“The involuntary resettlement process was non-transparent throughout the whole process. For starters, I did not understand how the Ministry of Lands measured my land. Secondly, I did not understand how they decided the compensation amount. Last but not least, our compensation money would not be verified by counting it on the day we received the compensation — the money would be given to us in a cash bundle — the amount was not counted or confirmed. Some of us would get home, count the money, and find out that it was less than what was indicated on the ticket.”

- Community Member of Salima District

The affected communities with the support of CHRR and IAP used the community-led research findings as the basis for their advocacy.

In early 2020, the affected communities made their second attempt to be heard and have their concerns addressed. The community-led research report was shared with JCM Power in the hopes of opening up a channel for discussions that would see the community concerns addressed. In their response, however, JCM Power in simple terms viewed the affected communities’ concerns and complaints as lies.

The affected communities then made their third attempt to be heard; they shared the research findings with FMO and MIGA. Unfortunately, this did not open a channel for discussions either as the financiers would refer to JCM Power to validate the concerns and complaints, which would invalidate the claims. After much resilience and pressure through other advocacy spaces and by providing more evidence of the concerns and complaints made, FMO and MIGA finally agreed to sit down and listen to the concerns of the affected communities.

The Facilitated Dialogue Process with the Company

Lydia Mkandawire of CHRR providing training for the Accountability Club in preparation for the Facilitated Dialogue discussion

From January 2021 Both ENDS, CHRR, and IAP have represented the affected communities in discussions with FMO and MIGA to come up with a strategy that would address the community complaints. It was agreed among us that an independent facilitator would host a discussion between the affected communities and JCM Power, a process we called facilitated dialogue. The one objective was for all parties to discuss and address the community complaints and grievances — which at this point had expanded beyond what was recorded in the initial community-led research report to include more reports of labor and employment abuses, unfair dismissal of workers, and reprisals against affected communities.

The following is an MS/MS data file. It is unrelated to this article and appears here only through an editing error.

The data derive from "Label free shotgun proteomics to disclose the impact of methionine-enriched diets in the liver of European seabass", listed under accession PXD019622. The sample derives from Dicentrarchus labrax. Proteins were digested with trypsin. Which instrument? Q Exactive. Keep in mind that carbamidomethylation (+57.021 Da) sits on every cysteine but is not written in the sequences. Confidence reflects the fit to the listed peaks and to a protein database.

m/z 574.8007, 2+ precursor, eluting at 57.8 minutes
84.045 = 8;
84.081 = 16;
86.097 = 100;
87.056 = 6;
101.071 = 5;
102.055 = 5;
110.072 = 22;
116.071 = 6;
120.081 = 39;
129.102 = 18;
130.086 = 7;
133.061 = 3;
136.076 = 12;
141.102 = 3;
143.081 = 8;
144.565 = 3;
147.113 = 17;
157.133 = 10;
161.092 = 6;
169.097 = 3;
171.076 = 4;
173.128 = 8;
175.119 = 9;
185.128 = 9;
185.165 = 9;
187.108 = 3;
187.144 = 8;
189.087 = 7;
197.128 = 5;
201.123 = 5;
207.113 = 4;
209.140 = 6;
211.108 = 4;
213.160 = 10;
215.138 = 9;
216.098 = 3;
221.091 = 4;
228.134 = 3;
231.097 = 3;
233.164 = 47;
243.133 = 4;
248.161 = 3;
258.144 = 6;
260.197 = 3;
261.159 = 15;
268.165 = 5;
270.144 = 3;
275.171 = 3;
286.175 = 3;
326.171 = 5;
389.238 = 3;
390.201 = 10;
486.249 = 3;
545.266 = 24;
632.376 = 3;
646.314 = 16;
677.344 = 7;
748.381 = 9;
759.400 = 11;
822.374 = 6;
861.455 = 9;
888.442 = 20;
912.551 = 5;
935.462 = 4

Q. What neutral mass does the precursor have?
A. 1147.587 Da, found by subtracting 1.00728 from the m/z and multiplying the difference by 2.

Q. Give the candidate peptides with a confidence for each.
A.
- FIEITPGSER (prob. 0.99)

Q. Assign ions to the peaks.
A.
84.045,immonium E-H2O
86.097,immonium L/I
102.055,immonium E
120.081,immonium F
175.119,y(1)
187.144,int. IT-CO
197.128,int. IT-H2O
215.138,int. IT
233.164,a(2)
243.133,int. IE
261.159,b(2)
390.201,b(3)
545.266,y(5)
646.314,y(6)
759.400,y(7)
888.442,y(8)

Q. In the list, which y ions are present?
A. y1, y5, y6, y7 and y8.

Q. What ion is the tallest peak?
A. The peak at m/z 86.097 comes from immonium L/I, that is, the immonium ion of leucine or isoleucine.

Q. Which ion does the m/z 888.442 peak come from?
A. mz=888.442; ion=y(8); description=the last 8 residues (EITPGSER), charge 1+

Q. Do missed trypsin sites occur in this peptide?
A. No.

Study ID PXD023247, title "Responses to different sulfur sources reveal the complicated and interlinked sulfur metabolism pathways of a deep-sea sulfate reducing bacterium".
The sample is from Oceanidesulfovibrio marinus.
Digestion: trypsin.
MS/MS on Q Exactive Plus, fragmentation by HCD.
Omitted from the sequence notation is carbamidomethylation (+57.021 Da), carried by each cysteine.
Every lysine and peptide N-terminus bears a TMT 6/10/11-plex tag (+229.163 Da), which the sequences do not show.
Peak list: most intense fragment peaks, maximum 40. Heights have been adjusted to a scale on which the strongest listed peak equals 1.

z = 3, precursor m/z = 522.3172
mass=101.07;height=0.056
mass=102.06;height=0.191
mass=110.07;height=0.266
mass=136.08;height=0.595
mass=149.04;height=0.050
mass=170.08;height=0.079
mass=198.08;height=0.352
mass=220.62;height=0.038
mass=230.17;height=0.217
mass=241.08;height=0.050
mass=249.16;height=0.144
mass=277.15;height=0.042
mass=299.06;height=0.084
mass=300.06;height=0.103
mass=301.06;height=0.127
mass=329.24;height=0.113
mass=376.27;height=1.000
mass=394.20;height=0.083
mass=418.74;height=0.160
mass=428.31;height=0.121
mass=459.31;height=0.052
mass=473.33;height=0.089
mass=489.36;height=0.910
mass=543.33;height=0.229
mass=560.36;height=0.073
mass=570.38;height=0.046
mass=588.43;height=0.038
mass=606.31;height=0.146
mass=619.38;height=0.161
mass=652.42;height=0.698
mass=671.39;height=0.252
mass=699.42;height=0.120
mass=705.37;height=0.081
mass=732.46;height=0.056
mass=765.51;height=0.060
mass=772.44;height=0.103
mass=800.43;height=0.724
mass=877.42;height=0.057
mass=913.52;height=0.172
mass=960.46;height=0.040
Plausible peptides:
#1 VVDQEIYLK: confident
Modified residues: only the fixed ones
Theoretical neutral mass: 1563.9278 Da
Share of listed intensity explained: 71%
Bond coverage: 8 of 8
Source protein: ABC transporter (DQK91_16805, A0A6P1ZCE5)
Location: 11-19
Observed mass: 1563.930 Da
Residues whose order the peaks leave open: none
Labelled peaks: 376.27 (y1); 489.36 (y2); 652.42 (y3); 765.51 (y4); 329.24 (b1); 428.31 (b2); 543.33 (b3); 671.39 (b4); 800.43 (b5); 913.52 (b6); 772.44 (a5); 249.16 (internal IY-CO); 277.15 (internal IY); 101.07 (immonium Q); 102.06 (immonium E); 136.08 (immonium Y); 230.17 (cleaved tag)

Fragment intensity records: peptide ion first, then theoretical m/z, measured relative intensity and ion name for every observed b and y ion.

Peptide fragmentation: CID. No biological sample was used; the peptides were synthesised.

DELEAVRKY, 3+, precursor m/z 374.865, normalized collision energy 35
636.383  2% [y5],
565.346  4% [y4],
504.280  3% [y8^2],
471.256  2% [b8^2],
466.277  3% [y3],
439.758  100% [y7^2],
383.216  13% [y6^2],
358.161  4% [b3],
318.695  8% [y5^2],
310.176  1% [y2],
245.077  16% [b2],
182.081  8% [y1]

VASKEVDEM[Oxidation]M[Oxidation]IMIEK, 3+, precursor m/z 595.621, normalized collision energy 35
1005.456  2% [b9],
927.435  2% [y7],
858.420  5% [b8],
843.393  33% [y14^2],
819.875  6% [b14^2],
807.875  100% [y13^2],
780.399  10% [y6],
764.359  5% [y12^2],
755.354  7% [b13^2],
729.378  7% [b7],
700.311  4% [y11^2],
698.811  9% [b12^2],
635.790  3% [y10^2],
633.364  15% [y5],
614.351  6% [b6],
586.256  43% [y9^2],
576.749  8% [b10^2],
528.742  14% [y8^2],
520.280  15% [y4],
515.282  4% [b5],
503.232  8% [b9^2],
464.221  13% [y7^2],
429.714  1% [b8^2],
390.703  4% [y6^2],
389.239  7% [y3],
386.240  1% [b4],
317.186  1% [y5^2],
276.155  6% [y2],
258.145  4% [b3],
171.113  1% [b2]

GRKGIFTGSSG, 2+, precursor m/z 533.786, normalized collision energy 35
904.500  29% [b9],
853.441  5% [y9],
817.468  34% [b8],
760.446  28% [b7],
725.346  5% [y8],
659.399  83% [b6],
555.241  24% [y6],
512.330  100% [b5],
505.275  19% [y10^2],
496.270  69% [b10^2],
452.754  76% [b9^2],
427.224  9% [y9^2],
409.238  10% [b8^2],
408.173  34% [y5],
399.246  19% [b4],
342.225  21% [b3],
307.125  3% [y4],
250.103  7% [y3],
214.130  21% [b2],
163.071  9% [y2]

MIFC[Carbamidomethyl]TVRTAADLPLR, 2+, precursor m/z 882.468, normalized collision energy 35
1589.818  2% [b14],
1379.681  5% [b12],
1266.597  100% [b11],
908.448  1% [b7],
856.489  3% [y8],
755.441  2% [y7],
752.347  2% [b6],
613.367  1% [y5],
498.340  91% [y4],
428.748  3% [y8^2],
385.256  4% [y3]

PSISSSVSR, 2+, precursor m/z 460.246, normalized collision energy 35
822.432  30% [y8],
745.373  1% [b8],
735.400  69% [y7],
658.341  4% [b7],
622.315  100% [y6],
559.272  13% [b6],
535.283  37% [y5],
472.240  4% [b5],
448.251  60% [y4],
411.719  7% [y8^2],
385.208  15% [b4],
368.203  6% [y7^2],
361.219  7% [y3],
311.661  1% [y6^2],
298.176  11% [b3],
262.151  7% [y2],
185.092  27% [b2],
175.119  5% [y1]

CHRR and IAP supported the affected communities through the facilitated dialogue:

  • providing timely feedback and updates on the discussions so they could be informed of the progress of the discussions;
  • providing information on upcoming meetings and discussions to ensure their readiness; training them on how to engage with the project company and how to prepare themselves for the discussions;
  • monitoring all the facilitated dialogue discussions to ensure that they would happen fairly and the community voices would not be silenced throughout the process;
  • and continuing to discuss with FMO and MIGA to improve on any shortfalls that would be identified throughout the process.

The facilitated dialogue process officially commenced in August 2021 with the first independent facilitator’s visit to the community and continued until July 2022 with the last visit to the community. There were officially two sets of facilitated dialogue discussions which both ran for four consecutive days in March and in June 2022. Preceding them was a series of meetings between the independent facilitator and different community groups which acquainted the independent facilitator with the different groups.